Several drone delivery companies focus on these types of packages. Zipline drone delivery for instance has transported over 100,000 supplies in Africa. Zipline helps in medical delivery to remote, hard to reach locations. They bridge the gap between health centers and rural clinics.
Automation in a Pandemic
The pandemic shed the spotlight on one of the drones’ greatest strengths: automation.
With automation, deliveries can arrive at a customer’s door without personnel. This eliminates the need for face-to-face contact between the staff and clients. Drones can ship to those who cannot go outside, especially during this pandemic.
· Quarantined people
· Those in lockdowns
· People with health issues
· Those more susceptible to contracting the virus
· At-risk citizens, such as children and the elderly
For instance, old people can refill their prescriptions online. Instead of going to a drug store for meds, they can make use of drone prescription delivery. This way, patients can take medications without leaving their homes.
CVS drone delivery offers that – medical prescriptions straight to your door.
Delivery from above is also a wonderful upgrade for non-critical supplies. Takeout food, groceries, and online shop items can arrive at your door faster than ever before.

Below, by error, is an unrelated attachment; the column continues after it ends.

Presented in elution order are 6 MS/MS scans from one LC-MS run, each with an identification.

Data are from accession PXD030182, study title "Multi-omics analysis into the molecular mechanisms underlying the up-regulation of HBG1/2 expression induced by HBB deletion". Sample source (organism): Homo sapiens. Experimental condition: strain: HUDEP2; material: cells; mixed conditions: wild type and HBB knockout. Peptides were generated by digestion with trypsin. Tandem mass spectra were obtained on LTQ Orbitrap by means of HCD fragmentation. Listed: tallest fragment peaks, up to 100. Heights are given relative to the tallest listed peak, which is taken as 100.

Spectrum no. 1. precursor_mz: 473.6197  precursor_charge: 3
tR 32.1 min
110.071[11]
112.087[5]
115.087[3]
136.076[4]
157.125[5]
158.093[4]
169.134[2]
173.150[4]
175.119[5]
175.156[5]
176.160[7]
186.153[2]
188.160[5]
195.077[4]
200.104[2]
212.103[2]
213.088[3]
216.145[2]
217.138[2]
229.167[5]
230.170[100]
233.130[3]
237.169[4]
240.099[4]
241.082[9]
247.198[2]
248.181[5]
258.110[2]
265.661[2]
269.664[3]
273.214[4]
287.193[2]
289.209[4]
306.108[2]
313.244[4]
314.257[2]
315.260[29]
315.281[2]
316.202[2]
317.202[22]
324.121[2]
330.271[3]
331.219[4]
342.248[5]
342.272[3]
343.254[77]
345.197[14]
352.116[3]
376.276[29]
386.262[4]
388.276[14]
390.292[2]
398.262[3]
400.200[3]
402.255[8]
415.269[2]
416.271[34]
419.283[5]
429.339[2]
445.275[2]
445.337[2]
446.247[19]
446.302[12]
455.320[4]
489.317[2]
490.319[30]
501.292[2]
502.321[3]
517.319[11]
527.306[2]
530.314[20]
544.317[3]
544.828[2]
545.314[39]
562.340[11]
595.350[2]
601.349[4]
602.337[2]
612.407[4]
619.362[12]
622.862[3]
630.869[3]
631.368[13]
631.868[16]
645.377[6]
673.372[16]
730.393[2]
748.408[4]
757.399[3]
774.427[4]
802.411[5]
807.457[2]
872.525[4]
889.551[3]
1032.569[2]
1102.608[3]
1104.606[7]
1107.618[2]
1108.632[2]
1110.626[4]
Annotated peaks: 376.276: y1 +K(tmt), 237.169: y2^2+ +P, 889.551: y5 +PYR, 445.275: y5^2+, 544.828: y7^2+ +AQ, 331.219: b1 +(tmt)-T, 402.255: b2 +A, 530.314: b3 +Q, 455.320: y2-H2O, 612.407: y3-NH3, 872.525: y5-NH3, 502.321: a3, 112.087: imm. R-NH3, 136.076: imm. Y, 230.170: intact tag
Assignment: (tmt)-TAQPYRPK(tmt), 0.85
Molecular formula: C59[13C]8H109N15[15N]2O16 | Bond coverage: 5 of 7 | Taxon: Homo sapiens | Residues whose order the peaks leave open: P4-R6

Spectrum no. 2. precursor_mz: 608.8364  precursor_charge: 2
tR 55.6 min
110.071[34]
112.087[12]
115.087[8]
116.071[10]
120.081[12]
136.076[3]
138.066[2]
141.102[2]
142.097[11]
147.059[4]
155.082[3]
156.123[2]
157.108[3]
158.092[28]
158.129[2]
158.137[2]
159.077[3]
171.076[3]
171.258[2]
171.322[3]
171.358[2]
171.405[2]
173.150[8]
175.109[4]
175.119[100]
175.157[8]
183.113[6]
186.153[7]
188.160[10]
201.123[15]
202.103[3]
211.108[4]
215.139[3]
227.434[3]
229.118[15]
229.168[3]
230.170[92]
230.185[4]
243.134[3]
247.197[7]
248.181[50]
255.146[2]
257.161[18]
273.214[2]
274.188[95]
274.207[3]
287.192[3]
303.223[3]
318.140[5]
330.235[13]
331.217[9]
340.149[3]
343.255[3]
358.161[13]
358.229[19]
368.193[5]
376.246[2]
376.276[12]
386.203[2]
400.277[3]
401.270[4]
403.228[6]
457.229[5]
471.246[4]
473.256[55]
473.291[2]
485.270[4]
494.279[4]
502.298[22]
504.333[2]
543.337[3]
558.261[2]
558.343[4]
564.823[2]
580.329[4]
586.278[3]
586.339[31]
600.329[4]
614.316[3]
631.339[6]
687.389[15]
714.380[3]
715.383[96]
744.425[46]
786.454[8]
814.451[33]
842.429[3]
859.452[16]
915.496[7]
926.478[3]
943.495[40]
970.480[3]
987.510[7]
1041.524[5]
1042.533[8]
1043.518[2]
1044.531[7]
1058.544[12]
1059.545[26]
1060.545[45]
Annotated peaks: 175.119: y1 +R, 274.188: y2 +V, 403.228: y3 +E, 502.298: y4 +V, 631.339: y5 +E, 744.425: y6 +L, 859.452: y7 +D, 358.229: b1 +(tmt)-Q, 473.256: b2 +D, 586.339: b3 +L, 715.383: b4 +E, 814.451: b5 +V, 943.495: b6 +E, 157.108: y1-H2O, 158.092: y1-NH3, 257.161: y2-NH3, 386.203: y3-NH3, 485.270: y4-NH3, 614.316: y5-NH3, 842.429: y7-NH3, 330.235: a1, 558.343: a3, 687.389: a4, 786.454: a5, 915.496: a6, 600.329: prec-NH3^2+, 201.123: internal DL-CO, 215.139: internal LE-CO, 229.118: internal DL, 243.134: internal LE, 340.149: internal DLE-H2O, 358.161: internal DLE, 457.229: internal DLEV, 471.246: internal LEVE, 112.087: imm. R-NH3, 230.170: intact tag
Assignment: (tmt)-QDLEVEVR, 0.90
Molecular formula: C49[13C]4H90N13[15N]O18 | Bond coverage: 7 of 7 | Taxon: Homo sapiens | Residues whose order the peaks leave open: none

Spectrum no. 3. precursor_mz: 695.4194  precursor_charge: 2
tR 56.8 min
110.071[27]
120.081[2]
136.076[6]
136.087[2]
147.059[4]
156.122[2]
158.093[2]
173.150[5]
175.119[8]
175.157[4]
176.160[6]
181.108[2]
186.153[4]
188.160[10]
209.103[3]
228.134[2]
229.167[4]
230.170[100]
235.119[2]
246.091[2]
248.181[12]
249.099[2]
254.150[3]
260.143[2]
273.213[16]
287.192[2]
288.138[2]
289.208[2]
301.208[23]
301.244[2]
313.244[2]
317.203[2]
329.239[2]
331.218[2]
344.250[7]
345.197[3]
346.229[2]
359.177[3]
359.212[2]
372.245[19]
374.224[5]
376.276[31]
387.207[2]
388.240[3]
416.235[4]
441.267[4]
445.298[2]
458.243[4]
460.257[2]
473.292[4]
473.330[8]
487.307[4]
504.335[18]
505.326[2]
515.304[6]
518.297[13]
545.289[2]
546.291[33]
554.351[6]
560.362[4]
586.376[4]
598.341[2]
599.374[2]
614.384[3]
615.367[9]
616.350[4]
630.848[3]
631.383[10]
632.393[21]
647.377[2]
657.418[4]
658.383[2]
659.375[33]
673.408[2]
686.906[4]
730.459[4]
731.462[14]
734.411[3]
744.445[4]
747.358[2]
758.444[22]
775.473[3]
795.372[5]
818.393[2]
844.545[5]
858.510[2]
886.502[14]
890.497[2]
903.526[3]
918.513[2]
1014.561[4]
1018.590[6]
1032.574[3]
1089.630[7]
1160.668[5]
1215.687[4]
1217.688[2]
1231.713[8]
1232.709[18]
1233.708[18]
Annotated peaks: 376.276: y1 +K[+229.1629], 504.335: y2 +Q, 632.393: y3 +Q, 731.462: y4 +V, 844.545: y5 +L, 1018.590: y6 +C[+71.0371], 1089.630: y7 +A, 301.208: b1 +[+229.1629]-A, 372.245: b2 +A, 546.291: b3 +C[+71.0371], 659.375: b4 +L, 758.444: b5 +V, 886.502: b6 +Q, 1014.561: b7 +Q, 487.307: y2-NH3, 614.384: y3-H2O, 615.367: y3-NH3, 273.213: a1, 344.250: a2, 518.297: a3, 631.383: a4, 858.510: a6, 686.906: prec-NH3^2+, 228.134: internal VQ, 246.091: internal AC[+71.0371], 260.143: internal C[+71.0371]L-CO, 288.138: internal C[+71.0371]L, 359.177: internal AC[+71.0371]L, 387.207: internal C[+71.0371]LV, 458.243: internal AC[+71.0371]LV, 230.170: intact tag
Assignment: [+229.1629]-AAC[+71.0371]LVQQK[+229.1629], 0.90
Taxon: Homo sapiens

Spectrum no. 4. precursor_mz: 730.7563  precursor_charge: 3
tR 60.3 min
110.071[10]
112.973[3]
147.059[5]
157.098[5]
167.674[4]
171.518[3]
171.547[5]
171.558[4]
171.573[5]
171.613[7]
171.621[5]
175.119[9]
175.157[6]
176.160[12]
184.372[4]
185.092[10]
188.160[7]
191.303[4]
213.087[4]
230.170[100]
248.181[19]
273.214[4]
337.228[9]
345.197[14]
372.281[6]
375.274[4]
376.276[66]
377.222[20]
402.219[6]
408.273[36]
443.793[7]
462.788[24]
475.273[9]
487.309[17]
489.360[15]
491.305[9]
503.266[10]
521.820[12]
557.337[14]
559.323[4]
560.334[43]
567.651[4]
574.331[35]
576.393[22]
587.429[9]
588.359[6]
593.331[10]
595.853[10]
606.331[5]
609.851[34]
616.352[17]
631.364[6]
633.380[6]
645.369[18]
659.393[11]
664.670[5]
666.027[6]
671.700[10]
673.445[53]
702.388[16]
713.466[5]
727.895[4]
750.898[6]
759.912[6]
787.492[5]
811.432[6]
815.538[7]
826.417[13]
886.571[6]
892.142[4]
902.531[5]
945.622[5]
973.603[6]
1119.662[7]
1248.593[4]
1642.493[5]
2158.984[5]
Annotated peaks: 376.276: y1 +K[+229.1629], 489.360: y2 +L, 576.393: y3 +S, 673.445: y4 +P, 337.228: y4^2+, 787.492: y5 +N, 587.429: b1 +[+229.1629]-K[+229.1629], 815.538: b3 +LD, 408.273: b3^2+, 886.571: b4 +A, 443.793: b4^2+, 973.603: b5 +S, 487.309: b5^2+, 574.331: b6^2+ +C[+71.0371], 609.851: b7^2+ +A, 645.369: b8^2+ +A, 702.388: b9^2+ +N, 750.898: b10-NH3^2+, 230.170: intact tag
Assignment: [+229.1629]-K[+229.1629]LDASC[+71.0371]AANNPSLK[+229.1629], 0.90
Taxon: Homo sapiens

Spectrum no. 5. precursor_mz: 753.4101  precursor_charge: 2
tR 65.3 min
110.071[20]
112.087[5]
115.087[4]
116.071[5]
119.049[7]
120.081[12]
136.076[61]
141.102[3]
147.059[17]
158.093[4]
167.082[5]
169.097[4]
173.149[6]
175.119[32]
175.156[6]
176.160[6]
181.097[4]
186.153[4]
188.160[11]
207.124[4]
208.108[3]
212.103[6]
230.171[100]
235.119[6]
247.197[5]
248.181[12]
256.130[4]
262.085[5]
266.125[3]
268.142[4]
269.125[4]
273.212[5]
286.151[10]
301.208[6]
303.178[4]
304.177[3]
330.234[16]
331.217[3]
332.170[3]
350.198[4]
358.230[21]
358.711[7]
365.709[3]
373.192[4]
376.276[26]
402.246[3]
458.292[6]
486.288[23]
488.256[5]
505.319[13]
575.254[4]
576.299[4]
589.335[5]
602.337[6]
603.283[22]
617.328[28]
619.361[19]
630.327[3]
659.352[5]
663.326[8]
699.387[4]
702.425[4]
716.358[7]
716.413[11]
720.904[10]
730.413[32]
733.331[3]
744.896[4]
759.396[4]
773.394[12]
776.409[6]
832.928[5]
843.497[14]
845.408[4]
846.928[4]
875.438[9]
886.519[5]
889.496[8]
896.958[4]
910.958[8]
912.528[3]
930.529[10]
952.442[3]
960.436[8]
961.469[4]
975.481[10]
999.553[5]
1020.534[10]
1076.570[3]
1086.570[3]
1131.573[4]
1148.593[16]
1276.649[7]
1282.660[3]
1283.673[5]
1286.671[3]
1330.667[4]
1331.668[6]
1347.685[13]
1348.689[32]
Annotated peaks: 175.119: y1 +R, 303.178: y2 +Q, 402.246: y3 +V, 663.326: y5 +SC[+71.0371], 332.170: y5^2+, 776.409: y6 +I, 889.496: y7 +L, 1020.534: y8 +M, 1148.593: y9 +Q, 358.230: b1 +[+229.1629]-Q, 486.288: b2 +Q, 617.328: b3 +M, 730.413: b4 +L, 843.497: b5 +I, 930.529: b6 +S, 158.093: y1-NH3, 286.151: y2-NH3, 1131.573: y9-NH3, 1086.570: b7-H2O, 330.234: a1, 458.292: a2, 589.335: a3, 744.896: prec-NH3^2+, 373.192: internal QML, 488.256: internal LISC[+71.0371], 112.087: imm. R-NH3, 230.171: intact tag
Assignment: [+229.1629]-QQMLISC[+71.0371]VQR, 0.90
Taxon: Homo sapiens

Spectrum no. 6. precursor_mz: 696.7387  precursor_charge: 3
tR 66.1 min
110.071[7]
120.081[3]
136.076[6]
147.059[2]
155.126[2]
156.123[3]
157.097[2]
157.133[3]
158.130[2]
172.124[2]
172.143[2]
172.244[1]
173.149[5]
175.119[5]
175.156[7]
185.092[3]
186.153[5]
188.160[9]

This quenches society’s thirst for instant gratification – or as close to it as possible. Fast food orders can take upwards of thirty minutes to arrive at your door. Using drones, you can eat your food minutes after you hit ‘order’ on the app. This guarantees that your food arrives warm and your beverages stay cold.
That is the name of the game at the moment. Which seller can offer the fastest delivery time? Whoever wins this race becomes the go-to for customers.
Domino’s drone delivery gave customers a taste of food from above back in 2016. They are the world’s first company to send pizza via drone. While the competition is not far behind, Domino’s customers can enjoy food fresh from the oven.
For regular shopping, the Walmart drone delivery system takes center stage. Their drone, the Flytrex, can carry items from the shopping center straight to your door. No need for window shopping, long walks, and waiting in line at the cashier. All you need is your phone and you are set.
Drones, while having many upsides, also have some disadvantages.
Delivery drones have unmatched speed but have a limited range. While they can soar through the sky with ease, they still have limited battery life. This prevents them from making longer trips in one go. Sooner or later, they have to make a pit stop for recharging.
Another issue would be the weight limitations. Right now, drones can only carry limited items and have a hard weight cut-off. Customers looking to buy larger items will have to use traditional ways of shipping.
Regardless, drone delivery looks to be the future of shipping. They can travel long distances at blitzing speeds. They do not conform to road layouts and traffic, giving them unlimited movement. Drones are quiet, do not produce smoke, or harm the environment.
Whatever the future holds, one thing is clear: drones are here to stay.